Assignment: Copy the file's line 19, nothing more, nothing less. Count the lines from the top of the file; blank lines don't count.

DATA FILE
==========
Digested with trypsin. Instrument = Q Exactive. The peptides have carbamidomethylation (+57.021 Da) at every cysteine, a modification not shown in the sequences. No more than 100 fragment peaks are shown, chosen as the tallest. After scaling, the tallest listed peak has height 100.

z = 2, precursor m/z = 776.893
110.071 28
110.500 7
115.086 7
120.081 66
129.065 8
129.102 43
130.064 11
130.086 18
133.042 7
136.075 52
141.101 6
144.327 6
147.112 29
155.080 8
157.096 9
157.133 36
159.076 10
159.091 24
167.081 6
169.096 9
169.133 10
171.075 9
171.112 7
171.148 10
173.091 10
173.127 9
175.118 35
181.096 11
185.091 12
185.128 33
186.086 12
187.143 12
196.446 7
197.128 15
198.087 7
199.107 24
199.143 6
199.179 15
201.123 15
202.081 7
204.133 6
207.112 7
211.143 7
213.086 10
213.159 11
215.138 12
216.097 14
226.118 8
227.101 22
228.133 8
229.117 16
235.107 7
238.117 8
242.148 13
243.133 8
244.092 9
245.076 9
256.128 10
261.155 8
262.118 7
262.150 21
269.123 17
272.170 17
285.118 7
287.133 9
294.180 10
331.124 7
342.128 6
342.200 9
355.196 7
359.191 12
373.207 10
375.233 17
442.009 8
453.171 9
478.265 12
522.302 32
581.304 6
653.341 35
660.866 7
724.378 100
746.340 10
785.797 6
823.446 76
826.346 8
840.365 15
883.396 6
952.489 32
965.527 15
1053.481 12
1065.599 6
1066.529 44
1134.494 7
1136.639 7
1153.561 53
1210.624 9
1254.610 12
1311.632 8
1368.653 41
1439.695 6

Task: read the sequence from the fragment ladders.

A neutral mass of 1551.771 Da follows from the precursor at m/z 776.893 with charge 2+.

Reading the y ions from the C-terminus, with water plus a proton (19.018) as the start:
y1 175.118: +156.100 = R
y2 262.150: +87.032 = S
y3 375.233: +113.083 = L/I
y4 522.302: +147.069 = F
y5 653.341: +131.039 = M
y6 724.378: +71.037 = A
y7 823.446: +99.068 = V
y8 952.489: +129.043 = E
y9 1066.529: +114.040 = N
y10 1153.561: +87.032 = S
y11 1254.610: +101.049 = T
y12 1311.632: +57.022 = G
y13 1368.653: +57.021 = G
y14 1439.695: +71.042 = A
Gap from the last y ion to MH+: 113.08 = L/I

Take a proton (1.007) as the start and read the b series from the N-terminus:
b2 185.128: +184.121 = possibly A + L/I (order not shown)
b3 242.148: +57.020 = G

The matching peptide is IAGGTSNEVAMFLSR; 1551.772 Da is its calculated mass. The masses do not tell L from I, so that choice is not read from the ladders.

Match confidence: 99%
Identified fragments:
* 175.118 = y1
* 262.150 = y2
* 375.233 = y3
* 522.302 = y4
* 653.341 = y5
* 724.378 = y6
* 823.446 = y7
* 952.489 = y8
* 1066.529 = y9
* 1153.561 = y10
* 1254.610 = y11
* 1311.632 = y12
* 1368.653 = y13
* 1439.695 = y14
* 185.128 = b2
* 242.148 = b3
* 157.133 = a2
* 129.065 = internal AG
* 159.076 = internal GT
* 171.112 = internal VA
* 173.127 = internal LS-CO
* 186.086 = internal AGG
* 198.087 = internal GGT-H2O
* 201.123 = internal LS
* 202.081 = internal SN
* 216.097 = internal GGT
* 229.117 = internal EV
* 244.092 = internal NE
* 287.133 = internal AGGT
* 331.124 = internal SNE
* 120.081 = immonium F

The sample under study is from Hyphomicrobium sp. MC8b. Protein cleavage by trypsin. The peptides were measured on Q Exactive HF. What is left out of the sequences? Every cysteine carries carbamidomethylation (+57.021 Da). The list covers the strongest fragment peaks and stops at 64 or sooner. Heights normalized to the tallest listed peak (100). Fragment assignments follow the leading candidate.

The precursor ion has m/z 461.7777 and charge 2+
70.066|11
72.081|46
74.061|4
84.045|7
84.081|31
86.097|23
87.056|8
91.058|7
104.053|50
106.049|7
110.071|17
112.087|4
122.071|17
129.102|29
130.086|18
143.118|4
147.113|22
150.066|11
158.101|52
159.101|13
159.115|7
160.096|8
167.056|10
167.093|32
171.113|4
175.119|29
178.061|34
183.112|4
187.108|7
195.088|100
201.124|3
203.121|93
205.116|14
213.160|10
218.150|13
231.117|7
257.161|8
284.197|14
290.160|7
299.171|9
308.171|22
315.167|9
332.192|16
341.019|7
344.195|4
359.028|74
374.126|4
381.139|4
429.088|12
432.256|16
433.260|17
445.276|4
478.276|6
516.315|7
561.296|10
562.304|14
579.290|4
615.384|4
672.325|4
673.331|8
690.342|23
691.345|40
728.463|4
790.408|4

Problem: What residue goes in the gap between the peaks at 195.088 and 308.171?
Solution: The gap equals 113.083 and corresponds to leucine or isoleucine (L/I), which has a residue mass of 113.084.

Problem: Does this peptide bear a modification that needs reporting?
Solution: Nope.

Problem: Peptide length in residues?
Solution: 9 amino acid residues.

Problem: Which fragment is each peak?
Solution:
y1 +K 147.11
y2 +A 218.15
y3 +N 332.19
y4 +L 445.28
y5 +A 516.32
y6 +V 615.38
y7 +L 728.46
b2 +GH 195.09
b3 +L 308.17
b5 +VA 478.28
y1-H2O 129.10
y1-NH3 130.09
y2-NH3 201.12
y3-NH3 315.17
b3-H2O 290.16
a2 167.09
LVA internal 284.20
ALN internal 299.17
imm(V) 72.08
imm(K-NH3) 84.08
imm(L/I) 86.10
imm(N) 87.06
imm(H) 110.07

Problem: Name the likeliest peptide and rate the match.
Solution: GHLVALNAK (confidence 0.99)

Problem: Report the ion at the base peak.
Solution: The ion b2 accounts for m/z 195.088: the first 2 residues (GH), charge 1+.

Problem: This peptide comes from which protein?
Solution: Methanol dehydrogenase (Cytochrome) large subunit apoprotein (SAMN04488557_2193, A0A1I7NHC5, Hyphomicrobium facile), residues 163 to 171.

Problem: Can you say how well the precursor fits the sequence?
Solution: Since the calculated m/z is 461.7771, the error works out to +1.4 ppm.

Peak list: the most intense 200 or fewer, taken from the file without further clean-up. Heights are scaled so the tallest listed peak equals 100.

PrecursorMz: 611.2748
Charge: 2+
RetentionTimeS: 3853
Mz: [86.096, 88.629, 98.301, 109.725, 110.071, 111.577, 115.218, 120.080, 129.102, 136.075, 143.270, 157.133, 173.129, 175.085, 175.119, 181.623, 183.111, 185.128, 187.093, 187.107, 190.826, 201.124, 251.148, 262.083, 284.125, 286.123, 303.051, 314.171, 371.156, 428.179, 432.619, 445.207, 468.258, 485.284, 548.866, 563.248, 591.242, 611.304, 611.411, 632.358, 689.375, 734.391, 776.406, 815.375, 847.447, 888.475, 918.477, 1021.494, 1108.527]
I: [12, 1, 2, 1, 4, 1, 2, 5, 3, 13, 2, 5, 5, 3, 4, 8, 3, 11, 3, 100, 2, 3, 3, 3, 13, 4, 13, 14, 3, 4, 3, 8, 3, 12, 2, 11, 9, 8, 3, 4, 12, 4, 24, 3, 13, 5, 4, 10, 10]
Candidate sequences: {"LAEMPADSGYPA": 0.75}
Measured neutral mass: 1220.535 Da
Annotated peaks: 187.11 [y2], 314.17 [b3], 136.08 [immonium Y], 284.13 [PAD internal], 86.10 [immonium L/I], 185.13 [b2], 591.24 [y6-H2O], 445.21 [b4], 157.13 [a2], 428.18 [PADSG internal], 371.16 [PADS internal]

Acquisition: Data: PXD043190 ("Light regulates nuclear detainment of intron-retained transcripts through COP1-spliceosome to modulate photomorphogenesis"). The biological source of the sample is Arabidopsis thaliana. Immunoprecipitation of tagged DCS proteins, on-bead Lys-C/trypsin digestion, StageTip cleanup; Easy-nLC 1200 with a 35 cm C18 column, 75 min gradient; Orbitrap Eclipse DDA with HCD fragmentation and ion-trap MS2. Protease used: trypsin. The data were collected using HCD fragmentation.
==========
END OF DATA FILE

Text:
159.076 10